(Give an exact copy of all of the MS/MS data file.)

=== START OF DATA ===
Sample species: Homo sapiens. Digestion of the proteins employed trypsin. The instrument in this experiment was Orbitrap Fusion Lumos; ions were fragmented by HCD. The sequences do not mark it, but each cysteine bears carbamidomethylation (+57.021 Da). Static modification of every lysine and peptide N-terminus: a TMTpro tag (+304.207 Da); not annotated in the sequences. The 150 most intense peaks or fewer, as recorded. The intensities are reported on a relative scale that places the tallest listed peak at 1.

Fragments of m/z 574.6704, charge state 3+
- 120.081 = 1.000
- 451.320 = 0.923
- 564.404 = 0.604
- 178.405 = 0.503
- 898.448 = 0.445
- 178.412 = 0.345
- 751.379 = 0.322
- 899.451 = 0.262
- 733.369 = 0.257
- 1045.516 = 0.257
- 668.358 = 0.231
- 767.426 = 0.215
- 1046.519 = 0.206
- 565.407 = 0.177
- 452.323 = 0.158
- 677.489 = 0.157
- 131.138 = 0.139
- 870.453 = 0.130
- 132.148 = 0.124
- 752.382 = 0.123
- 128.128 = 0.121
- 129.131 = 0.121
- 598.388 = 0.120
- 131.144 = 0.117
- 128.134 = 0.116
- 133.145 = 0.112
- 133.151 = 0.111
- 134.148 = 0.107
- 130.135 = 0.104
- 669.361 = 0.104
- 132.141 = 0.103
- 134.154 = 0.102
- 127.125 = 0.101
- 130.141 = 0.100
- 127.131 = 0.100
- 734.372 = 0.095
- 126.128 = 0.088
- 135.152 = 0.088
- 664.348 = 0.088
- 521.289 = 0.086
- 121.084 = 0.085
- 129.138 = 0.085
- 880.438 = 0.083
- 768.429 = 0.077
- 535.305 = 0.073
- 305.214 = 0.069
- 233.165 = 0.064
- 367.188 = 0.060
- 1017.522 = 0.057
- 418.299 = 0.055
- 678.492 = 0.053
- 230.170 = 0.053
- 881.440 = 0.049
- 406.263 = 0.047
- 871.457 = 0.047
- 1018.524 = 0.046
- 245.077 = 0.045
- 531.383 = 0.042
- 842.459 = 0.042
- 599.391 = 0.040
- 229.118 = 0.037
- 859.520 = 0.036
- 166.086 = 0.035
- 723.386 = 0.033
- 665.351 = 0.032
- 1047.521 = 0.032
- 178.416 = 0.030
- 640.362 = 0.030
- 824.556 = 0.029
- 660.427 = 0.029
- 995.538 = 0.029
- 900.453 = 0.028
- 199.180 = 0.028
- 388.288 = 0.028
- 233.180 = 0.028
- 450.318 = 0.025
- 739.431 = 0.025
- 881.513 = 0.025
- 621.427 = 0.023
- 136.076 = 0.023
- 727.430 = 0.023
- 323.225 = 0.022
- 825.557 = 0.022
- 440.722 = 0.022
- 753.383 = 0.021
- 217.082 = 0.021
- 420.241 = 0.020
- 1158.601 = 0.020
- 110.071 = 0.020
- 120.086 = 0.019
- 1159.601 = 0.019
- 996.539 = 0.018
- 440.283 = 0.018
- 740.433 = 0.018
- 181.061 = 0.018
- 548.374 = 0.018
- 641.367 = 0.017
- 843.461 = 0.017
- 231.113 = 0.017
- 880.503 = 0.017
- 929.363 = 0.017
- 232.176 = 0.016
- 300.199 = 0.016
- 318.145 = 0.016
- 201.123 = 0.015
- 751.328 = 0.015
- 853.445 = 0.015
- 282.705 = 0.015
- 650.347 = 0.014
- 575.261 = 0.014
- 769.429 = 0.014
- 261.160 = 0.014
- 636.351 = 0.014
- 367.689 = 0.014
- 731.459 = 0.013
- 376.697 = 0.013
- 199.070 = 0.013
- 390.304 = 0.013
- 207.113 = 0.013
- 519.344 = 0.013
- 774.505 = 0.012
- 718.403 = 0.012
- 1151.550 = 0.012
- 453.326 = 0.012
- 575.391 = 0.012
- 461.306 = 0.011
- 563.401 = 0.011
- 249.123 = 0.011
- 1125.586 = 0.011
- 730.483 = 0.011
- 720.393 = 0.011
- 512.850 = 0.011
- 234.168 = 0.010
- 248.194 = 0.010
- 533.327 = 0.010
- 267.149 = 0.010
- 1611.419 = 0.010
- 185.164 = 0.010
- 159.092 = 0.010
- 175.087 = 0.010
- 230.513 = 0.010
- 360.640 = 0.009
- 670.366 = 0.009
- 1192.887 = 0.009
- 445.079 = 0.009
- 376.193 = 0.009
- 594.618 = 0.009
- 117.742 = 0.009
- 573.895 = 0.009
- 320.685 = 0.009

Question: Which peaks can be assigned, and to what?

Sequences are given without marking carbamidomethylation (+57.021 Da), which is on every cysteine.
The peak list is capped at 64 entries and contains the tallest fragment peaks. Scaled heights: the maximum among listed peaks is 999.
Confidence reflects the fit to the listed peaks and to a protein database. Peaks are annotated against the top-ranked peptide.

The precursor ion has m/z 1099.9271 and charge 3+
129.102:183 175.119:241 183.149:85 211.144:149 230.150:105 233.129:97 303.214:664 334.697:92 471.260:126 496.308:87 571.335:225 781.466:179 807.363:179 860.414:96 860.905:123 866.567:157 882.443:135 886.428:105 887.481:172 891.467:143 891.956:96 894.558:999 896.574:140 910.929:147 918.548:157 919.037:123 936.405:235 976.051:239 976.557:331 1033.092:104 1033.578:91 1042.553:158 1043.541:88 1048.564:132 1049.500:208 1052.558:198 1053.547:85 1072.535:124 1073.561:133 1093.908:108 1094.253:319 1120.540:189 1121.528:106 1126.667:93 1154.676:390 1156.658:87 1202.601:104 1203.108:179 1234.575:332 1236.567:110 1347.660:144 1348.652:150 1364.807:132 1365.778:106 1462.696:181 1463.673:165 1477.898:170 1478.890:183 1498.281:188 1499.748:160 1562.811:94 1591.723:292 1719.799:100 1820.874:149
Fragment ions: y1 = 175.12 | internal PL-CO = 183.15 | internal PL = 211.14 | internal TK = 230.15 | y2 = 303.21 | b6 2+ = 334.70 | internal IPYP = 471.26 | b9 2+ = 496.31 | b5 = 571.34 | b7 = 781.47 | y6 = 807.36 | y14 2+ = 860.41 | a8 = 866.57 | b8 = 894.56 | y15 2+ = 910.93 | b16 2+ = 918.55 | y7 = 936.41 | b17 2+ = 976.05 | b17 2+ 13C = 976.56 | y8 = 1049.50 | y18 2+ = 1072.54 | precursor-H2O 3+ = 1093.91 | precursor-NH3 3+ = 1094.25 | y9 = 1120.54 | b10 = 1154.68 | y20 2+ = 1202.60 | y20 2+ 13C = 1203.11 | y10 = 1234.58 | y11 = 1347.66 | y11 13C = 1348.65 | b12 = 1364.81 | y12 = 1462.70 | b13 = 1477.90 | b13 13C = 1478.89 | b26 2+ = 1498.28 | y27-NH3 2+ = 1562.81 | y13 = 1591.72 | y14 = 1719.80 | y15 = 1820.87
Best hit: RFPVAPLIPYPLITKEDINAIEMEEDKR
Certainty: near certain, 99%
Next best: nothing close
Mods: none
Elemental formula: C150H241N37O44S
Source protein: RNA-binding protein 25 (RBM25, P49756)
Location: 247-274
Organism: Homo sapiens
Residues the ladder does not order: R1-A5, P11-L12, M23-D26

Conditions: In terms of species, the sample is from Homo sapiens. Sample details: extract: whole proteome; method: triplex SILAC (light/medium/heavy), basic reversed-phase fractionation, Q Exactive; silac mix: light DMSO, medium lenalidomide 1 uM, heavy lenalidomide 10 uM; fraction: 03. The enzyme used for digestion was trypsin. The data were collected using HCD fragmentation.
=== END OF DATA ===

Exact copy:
Sample species: Homo sapiens. Digestion of the proteins employed trypsin. The instrument in this experiment was Orbitrap Fusion Lumos; ions were fragmented by HCD. The sequences do not mark it, but each cysteine bears carbamidomethylation (+57.021 Da). Static modification of every lysine and peptide N-terminus: a TMTpro tag (+304.207 Da); not annotated in the sequences. The 150 most intense peaks or fewer, as recorded. The intensities are reported on a relative scale that places the tallest listed peak at 1.

Fragments of m/z 574.6704, charge state 3+
- 120.081 = 1.000
- 451.320 = 0.923
- 564.404 = 0.604
- 178.405 = 0.503
- 898.448 = 0.445
- 178.412 = 0.345
- 751.379 = 0.322
- 899.451 = 0.262
- 733.369 = 0.257
- 1045.516 = 0.257
- 668.358 = 0.231
- 767.426 = 0.215
- 1046.519 = 0.206
- 565.407 = 0.177
- 452.323 = 0.158
- 677.489 = 0.157
- 131.138 = 0.139
- 870.453 = 0.130
- 132.148 = 0.124
- 752.382 = 0.123
- 128.128 = 0.121
- 129.131 = 0.121
- 598.388 = 0.120
- 131.144 = 0.117
- 128.134 = 0.116
- 133.145 = 0.112
- 133.151 = 0.111
- 134.148 = 0.107
- 130.135 = 0.104
- 669.361 = 0.104
- 132.141 = 0.103
- 134.154 = 0.102
- 127.125 = 0.101
- 130.141 = 0.100
- 127.131 = 0.100
- 734.372 = 0.095
- 126.128 = 0.088
- 135.152 = 0.088
- 664.348 = 0.088
- 521.289 = 0.086
- 121.084 = 0.085
- 129.138 = 0.085
- 880.438 = 0.083
- 768.429 = 0.077
- 535.305 = 0.073
- 305.214 = 0.069
- 233.165 = 0.064
- 367.188 = 0.060
- 1017.522 = 0.057
- 418.299 = 0.055
- 678.492 = 0.053
- 230.170 = 0.053
- 881.440 = 0.049
- 406.263 = 0.047
- 871.457 = 0.047
- 1018.524 = 0.046
- 245.077 = 0.045
- 531.383 = 0.042
- 842.459 = 0.042
- 599.391 = 0.040
- 229.118 = 0.037
- 859.520 = 0.036
- 166.086 = 0.035
- 723.386 = 0.033
- 665.351 = 0.032
- 1047.521 = 0.032
- 178.416 = 0.030
- 640.362 = 0.030
- 824.556 = 0.029
- 660.427 = 0.029
- 995.538 = 0.029
- 900.453 = 0.028
- 199.180 = 0.028
- 388.288 = 0.028
- 233.180 = 0.028
- 450.318 = 0.025
- 739.431 = 0.025
- 881.513 = 0.025
- 621.427 = 0.023
- 136.076 = 0.023
- 727.430 = 0.023
- 323.225 = 0.022
- 825.557 = 0.022
- 440.722 = 0.022
- 753.383 = 0.021
- 217.082 = 0.021
- 420.241 = 0.020
- 1158.601 = 0.020
- 110.071 = 0.020
- 120.086 = 0.019
- 1159.601 = 0.019
- 996.539 = 0.018
- 440.283 = 0.018
- 740.433 = 0.018
- 181.061 = 0.018
- 548.374 = 0.018
- 641.367 = 0.017
- 843.461 = 0.017
- 231.113 = 0.017
- 880.503 = 0.017
- 929.363 = 0.017
- 232.176 = 0.016
- 300.199 = 0.016
- 318.145 = 0.016
- 201.123 = 0.015
- 751.328 = 0.015
- 853.445 = 0.015
- 282.705 = 0.015
- 650.347 = 0.014
- 575.261 = 0.014
- 769.429 = 0.014
- 261.160 = 0.014
- 636.351 = 0.014
- 367.689 = 0.014
- 731.459 = 0.013
- 376.697 = 0.013
- 199.070 = 0.013
- 390.304 = 0.013
- 207.113 = 0.013
- 519.344 = 0.013
- 774.505 = 0.012
- 718.403 = 0.012
- 1151.550 = 0.012
- 453.326 = 0.012
- 575.391 = 0.012
- 461.306 = 0.011
- 563.401 = 0.011
- 249.123 = 0.011
- 1125.586 = 0.011
- 730.483 = 0.011
- 720.393 = 0.011
- 512.850 = 0.011
- 234.168 = 0.010
- 248.194 = 0.010
- 533.327 = 0.010
- 267.149 = 0.010
- 1611.419 = 0.010
- 185.164 = 0.010
- 159.092 = 0.010
- 175.087 = 0.010
- 230.513 = 0.010
- 360.640 = 0.009
- 670.366 = 0.009
- 1192.887 = 0.009
- 445.079 = 0.009
- 376.193 = 0.009
- 594.618 = 0.009
- 117.742 = 0.009
- 573.895 = 0.009
- 320.685 = 0.009

Question: Which peaks can be assigned, and to what?

Sequences are given without marking carbamidomethylation (+57.021 Da), which is on every cysteine.
The peak list is capped at 64 entries and contains the tallest fragment peaks. Scaled heights: the maximum among listed peaks is 999.
Confidence reflects the fit to the listed peaks and to a protein database. Peaks are annotated against the top-ranked peptide.

The precursor ion has m/z 1099.9271 and charge 3+
129.102:183 175.119:241 183.149:85 211.144:149 230.150:105 233.129:97 303.214:664 334.697:92 471.260:126 496.308:87 571.335:225 781.466:179 807.363:179 860.414:96 860.905:123 866.567:157 882.443:135 886.428:105 887.481:172 891.467:143 891.956:96 894.558:999 896.574:140 910.929:147 918.548:157 919.037:123 936.405:235 976.051:239 976.557:331 1033.092:104 1033.578:91 1042.553:158 1043.541:88 1048.564:132 1049.500:208 1052.558:198 1053.547:85 1072.535:124 1073.561:133 1093.908:108 1094.253:319 1120.540:189 1121.528:106 1126.667:93 1154.676:390 1156.658:87 1202.601:104 1203.108:179 1234.575:332 1236.567:110 1347.660:144 1348.652:150 1364.807:132 1365.778:106 1462.696:181 1463.673:165 1477.898:170 1478.890:183 1498.281:188 1499.748:160 1562.811:94 1591.723:292 1719.799:100 1820.874:149
Fragment ions: y1 = 175.12 | internal PL-CO = 183.15 | internal PL = 211.14 | internal TK = 230.15 | y2 = 303.21 | b6 2+ = 334.70 | internal IPYP = 471.26 | b9 2+ = 496.31 | b5 = 571.34 | b7 = 781.47 | y6 = 807.36 | y14 2+ = 860.41 | a8 = 866.57 | b8 = 894.56 | y15 2+ = 910.93 | b16 2+ = 918.55 | y7 = 936.41 | b17 2+ = 976.05 | b17 2+ 13C = 976.56 | y8 = 1049.50 | y18 2+ = 1072.54 | precursor-H2O 3+ = 1093.91 | precursor-NH3 3+ = 1094.25 | y9 = 1120.54 | b10 = 1154.68 | y20 2+ = 1202.60 | y20 2+ 13C = 1203.11 | y10 = 1234.58 | y11 = 1347.66 | y11 13C = 1348.65 | b12 = 1364.81 | y12 = 1462.70 | b13 = 1477.90 | b13 13C = 1478.89 | b26 2+ = 1498.28 | y27-NH3 2+ = 1562.81 | y13 = 1591.72 | y14 = 1719.80 | y15 = 1820.87
Best hit: RFPVAPLIPYPLITKEDINAIEMEEDKR
Certainty: near certain, 99%
Next best: nothing close
Mods: none
Elemental formula: C150H241N37O44S
Source protein: RNA-binding protein 25 (RBM25, P49756)
Location: 247-274
Organism: Homo sapiens
Residues the ladder does not order: R1-A5, P11-L12, M23-D26

Conditions: In terms of species, the sample is from Homo sapiens. Sample details: extract: whole proteome; method: triplex SILAC (light/medium/heavy), basic reversed-phase fractionation, Q Exactive; silac mix: light DMSO, medium lenalidomide 1 uM, heavy lenalidomide 10 uM; fraction: 03. The enzyme used for digestion was trypsin. The data were collected using HCD fragmentation.